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Life Expectancy

Posted Sep 02 2009 11:16pm
By Kevin Brown | Bio

Last week I read that life expectancy in the United States has now reached 78 years of age. As reported by Associated Press, a baby born in 2007 can expect to live to the age of 78. The same report noted that heart disease and cancer together were the cause of nearly half of U.S. fatalities, and that Alzheimer's disease has surpassed diabetes to become the sixth leading cause of death.  Regardless of how long we can expect to live, everyone has
a date at which time life, as we know it, will come to an end. Whether by natural or unnatural causes, our life on earth will have a conclusion.

Wikipedia defines “life expectancy” as the average number of years of life remaining at a given age. Certainly a life expectancy of 78 years is better than the previous high of 75.5 years. But what if we consider ‘life expectancy’ from a slightly different perspective? The Merriam-Webster Online Dictionary defines “expectancy” as the act or state of anticipating or looking forward.  What would be the implications for us if we thought of our life expectancy as being about what we might anticipate or look forward to as we live the precious moments of our lives, rather than looking at the number of years we might have left?

I recall discussions with my father about what he looked forward to when he retired.  He anticipated a time of rest, a time when he could pursue his hobbies and favorites sports. He also talked about spending time travelling with my mother.  As with many working class families, life occurred as a series of work weeks, weekends for rest,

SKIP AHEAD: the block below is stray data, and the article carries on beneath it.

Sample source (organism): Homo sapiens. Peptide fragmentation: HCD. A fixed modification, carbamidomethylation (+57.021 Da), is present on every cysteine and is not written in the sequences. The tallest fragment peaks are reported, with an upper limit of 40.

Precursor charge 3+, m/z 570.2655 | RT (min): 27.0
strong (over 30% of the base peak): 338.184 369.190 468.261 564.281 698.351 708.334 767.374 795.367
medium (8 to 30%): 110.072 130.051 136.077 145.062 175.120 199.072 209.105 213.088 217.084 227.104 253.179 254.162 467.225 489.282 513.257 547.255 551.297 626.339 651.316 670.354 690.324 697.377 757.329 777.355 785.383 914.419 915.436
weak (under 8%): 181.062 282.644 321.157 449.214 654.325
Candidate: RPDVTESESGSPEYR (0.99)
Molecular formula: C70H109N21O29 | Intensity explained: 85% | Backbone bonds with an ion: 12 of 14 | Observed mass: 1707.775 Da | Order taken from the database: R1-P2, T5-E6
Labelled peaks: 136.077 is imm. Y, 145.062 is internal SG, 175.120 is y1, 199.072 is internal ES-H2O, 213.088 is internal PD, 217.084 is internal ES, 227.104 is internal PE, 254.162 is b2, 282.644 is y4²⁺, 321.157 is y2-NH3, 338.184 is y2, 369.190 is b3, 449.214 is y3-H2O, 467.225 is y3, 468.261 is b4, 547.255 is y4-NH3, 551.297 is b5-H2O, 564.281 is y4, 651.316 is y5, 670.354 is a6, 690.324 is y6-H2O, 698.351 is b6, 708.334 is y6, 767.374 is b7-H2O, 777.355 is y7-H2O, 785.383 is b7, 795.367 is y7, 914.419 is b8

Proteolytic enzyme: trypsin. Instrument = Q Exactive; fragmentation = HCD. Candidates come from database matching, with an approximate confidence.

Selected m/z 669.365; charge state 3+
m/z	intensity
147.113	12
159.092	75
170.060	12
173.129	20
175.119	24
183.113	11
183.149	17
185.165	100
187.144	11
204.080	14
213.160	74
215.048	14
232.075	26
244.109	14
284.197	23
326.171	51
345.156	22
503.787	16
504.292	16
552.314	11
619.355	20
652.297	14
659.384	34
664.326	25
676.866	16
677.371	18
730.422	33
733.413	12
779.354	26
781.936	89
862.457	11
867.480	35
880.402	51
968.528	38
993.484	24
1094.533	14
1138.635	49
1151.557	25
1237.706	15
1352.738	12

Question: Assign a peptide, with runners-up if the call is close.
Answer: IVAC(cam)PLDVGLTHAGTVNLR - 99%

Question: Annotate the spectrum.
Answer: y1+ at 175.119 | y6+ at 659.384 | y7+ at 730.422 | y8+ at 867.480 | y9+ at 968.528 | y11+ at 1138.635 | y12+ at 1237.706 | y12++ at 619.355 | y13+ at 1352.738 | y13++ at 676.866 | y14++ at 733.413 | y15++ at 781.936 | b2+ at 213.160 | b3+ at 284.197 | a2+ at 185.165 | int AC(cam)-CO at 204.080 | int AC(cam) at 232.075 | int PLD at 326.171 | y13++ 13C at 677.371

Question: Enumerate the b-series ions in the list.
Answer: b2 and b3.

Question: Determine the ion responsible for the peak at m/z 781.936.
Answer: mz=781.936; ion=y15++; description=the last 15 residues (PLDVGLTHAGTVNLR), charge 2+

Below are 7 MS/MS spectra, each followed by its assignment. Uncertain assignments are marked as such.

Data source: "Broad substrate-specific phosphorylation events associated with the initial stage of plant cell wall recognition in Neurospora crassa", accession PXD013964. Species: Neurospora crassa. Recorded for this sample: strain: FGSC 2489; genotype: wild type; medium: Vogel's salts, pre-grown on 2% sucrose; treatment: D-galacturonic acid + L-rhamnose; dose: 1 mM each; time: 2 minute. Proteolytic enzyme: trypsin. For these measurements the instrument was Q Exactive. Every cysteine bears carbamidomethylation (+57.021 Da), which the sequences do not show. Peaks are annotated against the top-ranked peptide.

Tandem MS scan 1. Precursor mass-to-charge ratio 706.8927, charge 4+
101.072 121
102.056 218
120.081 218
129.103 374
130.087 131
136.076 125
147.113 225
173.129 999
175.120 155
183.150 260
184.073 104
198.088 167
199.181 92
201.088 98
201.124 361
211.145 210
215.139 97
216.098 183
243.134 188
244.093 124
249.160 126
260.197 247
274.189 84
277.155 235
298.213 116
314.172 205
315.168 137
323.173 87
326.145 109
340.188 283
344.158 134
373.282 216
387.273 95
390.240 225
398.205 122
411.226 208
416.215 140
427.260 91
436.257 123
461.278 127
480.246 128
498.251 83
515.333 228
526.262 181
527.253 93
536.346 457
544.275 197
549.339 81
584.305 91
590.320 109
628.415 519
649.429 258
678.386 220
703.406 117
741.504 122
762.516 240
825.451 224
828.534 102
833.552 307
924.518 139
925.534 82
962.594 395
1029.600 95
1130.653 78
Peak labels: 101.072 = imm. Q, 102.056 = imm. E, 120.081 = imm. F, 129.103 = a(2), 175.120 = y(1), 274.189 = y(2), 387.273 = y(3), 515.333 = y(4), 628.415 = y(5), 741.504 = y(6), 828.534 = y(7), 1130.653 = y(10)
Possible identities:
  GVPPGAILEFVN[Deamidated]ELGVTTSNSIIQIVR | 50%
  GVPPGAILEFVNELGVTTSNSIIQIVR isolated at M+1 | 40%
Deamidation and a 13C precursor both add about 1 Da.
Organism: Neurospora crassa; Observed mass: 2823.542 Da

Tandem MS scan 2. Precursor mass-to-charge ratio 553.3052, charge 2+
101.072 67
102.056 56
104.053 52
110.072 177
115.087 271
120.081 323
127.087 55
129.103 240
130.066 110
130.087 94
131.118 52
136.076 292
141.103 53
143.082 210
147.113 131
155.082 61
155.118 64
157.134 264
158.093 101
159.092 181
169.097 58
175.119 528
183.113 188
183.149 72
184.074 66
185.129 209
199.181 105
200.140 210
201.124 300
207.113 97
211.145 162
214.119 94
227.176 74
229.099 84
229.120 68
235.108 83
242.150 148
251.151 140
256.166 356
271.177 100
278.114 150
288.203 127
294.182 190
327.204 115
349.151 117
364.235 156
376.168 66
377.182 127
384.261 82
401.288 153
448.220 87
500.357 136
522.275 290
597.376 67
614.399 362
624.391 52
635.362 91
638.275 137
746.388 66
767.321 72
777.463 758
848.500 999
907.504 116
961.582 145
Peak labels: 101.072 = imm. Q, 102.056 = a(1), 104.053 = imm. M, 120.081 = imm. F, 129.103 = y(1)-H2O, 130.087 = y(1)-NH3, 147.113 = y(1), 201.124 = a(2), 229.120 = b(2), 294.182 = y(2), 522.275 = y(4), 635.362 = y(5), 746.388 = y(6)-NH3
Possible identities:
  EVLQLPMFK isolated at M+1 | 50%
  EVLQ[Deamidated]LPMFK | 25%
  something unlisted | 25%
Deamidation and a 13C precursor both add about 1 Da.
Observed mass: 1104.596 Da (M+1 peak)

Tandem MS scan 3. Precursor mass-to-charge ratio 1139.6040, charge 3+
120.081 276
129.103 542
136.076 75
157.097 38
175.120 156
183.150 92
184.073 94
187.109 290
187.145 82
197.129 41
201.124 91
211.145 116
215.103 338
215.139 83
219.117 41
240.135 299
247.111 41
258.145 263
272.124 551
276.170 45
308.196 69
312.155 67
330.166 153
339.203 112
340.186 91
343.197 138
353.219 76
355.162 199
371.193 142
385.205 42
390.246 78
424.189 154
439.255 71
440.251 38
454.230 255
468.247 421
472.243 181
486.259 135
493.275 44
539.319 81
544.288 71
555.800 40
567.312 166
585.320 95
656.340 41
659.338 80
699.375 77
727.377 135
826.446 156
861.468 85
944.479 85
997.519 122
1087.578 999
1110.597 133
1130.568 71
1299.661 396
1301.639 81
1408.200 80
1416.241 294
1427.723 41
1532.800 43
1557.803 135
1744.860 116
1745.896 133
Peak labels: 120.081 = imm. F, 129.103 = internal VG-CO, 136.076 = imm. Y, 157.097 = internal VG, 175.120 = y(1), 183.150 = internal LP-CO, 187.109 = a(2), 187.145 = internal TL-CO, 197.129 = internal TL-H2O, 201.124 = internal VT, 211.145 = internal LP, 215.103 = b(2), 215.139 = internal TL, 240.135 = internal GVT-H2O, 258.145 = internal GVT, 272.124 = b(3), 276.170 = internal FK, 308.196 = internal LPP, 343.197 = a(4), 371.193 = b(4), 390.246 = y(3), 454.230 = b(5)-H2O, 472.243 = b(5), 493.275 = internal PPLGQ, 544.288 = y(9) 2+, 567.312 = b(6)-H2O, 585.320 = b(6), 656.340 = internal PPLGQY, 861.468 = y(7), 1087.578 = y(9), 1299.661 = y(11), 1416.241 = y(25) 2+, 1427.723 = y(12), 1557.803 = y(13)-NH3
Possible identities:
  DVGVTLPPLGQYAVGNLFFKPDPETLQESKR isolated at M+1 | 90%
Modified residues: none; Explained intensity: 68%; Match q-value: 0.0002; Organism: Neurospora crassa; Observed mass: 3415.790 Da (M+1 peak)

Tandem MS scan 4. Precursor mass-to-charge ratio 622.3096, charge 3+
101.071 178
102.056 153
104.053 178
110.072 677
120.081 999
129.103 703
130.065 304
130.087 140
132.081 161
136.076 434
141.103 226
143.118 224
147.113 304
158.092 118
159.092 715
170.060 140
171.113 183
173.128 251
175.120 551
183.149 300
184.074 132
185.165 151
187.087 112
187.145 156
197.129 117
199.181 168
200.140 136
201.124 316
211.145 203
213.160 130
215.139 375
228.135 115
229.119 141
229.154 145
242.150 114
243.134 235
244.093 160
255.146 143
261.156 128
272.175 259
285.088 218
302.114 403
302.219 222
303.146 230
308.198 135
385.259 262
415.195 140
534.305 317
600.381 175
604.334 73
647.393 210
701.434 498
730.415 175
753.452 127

helping children with homework, and the almost never-ending chores associated with a family of eight.  When vacation times did occur, the varying schedules of growing children left very little time for Mom and Dad to spend together. My father retired at 60 years of age, but by then, both my father and mother had become, well, 'home-bodies'. They had spent so much time at home that the very thought of travelling made them tired. In fact, they really never learned how to travel, so for them, vacationing occurred for them as more work.

Don't get me wrong. They enjoyed the rest that came with retirement, but with their increasing age came infirmities. Both no longer had the health they enjoyed when they were younger. My father passed away at the age of 74 and my mother joined him some five years later.

While what occurred for my parents is indeed 'what is', a small part of me wishes that my parents had created possibilities for their individual lives throughout each year, rather than have focused so much on their retirement years. It occurs to me that the future does not occur somewhere in distant months or years. The future occurs in each new moment and therefore possibility also exists in each new moment. What possibilities might each of us anticipate, create or look forward to as we live each moment of our lives?

At the Eldering Institute, we are committed to a rich experience of aging for everyone.  Imagine living your life as a possibility. A life in which you have the ability to choose how your future occurs for you. Our Eldering
Manifesto
provides just such a vision for growing older. Please watch the video and then read the
manifesto. If you share our vision, declare your commitment to a life of possibility by signing the manifesto. As in all of life, the choice is yours!

© 2009 Kevin Brown. All rights reserved.

 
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